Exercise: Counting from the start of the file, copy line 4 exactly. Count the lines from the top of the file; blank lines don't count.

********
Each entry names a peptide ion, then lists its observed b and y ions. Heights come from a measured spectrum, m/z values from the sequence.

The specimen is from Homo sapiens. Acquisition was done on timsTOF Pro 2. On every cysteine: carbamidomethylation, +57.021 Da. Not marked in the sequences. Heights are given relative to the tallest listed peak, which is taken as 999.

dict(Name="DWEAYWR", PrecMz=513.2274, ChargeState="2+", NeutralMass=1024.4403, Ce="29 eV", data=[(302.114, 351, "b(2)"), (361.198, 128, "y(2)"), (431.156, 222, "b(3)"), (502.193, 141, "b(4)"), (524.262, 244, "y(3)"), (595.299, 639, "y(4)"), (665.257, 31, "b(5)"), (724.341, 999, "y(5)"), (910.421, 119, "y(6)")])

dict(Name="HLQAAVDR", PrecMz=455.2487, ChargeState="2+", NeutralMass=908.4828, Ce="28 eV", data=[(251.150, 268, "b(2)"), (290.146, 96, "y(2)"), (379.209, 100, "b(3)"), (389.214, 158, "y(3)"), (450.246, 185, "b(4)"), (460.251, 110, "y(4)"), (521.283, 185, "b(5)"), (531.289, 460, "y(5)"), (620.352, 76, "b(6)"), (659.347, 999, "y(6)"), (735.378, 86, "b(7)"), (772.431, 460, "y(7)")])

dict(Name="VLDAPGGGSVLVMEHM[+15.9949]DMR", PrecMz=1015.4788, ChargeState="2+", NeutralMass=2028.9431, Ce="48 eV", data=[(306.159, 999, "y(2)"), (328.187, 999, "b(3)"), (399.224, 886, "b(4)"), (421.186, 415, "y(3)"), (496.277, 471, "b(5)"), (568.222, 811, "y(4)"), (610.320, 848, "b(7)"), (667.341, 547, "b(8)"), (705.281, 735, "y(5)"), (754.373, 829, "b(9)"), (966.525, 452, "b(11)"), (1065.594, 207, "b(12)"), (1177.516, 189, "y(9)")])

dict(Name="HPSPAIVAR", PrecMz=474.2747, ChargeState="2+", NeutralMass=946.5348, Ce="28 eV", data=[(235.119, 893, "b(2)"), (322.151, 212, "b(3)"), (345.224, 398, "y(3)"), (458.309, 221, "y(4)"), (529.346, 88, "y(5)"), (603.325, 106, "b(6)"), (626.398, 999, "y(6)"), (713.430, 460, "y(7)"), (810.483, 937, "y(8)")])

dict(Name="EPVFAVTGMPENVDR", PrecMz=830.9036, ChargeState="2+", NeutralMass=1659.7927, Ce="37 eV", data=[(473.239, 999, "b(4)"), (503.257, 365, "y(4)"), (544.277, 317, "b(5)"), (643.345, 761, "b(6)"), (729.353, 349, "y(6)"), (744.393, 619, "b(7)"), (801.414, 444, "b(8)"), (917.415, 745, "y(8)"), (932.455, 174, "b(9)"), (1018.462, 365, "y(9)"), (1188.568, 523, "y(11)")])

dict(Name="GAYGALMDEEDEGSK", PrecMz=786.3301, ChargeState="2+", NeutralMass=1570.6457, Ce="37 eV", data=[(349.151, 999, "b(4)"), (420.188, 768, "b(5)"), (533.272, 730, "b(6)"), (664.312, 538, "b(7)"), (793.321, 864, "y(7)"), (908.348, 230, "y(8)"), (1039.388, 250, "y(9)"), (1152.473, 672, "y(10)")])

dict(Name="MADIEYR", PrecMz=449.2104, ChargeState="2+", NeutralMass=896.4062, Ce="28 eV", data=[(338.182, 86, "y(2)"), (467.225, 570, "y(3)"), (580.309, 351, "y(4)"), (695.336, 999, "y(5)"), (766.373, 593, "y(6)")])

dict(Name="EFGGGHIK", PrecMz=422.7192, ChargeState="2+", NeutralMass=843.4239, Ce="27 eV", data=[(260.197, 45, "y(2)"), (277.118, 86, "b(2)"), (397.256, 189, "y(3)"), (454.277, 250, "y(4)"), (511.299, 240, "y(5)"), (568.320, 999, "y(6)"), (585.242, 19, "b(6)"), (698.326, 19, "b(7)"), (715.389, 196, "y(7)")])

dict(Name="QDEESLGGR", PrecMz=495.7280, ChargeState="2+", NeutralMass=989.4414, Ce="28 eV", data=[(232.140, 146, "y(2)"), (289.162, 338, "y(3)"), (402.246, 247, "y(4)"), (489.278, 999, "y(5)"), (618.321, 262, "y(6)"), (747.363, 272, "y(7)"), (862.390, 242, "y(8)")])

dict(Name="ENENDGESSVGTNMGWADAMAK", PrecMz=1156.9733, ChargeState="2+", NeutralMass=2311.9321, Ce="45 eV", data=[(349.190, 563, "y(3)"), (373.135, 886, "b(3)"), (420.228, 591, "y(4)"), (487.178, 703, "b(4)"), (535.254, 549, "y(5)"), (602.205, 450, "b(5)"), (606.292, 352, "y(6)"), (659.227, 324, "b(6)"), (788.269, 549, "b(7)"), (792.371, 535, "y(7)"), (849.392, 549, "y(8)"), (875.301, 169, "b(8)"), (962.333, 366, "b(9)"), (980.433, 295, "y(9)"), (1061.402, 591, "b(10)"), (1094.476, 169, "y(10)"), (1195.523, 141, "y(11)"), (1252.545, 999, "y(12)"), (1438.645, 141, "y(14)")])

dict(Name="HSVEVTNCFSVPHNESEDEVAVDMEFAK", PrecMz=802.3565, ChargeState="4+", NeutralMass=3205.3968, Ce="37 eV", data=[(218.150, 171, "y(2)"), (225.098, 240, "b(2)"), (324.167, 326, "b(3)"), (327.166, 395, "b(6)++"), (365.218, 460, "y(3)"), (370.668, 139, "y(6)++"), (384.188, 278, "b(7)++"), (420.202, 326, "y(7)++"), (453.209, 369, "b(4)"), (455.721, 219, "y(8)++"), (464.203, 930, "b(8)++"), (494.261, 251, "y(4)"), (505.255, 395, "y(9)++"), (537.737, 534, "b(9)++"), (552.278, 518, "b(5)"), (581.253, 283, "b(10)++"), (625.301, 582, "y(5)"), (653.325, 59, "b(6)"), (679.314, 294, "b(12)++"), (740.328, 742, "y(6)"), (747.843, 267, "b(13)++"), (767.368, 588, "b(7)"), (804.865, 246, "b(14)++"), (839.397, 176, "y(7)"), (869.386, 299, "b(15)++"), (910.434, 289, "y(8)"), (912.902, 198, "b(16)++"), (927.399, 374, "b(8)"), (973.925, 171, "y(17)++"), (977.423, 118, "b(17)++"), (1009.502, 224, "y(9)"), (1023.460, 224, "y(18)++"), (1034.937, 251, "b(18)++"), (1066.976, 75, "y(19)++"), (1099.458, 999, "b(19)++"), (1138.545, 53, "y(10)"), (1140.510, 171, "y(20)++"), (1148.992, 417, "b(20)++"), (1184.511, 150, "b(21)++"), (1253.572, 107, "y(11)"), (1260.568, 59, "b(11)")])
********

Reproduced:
dict(Name="HLQAAVDR", PrecMz=455.2487, ChargeState="2+", NeutralMass=908.4828, Ce="28 eV", data=[(251.150, 268, "b(2)"), (290.146, 96, "y(2)"), (379.209, 100, "b(3)"), (389.214, 158, "y(3)"), (450.246, 185, "b(4)"), (460.251, 110, "y(4)"), (521.283, 185, "b(5)"), (531.289, 460, "y(5)"), (620.352, 76, "b(6)"), (659.347, 999, "y(6)"), (735.378, 86, "b(7)"), (772.431, 460, "y(7)")])